Why Use a Pro Forma Invoice?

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In the world of trade, businesses have to complete more steps and use more documentation to seal an international sale than they do to make a domestic sale. Sellers use pro forma invoices to issue quotations to foreign buyers. And buyers rely on them to obtain needed financing and government approval to import. Pro forma invoices also help customs officials recognize shipments of merchandise not intended for resale. To be effective, they must provide details about cost, payment terms and shipping.

Buyer's Tool

Pro forma invoices are the preferred method of quoting prices in international trade, according to Export.gov. They provide transaction details such as shipping specifications, payment terms, applicable dates and exporter information a buyer needs to obtain financing in U.S. dollars and to secure government clearance to import merchandise from another country. Excluding vital information from a pro forma invoice can jeopardize the sale or delay documentation the buyer needs, such as an import license, letter of credit or foreign exchange allocation.

Customs Documentation

When a shipment is not intended for sale, customs officials can base their inspection of the merchandise on a pro forma invoice and authorize its entry into the country. The pro forma invoice also allows them to determine any applicable duties. For example, a pro forma invoice can provide merchandise descriptions, weight and dimensions and other key details for shipments of trade show exhibit materials, merchandise samples and items destined for replacement or repair that will not be resold. According to U.S. Customs and Border Protection, the importer is responsible for presenting the pro forma invoice when the shipment arrives at the port of entry.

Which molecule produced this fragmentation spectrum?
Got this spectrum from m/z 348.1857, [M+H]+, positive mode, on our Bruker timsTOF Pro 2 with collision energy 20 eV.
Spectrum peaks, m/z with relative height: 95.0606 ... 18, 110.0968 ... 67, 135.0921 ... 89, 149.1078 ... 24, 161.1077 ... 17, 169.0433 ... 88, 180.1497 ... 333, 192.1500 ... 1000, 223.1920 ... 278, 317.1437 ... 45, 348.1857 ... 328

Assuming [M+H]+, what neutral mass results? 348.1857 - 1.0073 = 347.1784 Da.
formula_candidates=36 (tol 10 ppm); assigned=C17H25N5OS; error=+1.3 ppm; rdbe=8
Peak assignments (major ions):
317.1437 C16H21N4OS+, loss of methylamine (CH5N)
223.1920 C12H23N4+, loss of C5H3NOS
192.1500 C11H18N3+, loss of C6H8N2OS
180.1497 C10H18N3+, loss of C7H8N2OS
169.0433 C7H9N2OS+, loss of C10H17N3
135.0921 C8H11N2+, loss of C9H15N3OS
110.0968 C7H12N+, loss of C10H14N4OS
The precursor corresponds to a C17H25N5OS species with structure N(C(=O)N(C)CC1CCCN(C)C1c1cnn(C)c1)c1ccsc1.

Information Standards

Although no standard format exists for pro forma invoices, precision counts when creating them. Some charges that must be included -- such as freight, insurance and inland transportation information -- can be provided by a freight forwarding company. For exporters who don't use a forwarding agent, the Southern United States Trade Association recommends asking about a country's import restrictions using the U.S. Department of State's list of foreign consular offices and embassy diplomatic officers in the U.S.

Export.gov's Basic Guide to Exporting recommends typing "Pro Forma Invoice" at the top of the page and adding two statements somewhere on the document: one about the merchandise's country of origin, another attesting to the truth and accuracy of the information contained. It also lists 15 specific topics all pro forma invoices should cover:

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    Particulars of seller and buyer: name, address, phone, email
  • ·  
    Buyer’s reference number and the date the quote was requested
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    List and a brief description of products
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    Price (or value) of each item, preferably in U.S. dollars to skirt exchange rate fluctuations
  • ·  
    Shipment dimensions and total cubic volume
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    Gross and net shipping weight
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    Any trade discount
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    Delivery point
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    Terms of sale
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    Terms of payment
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    Transportation and insurance 
    charges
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    Time period that the quotation is valid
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    Total charges buyer will pay
  • ·  
    U.S. port of departure and estimated shipping date
  • ·  
    Currency of sale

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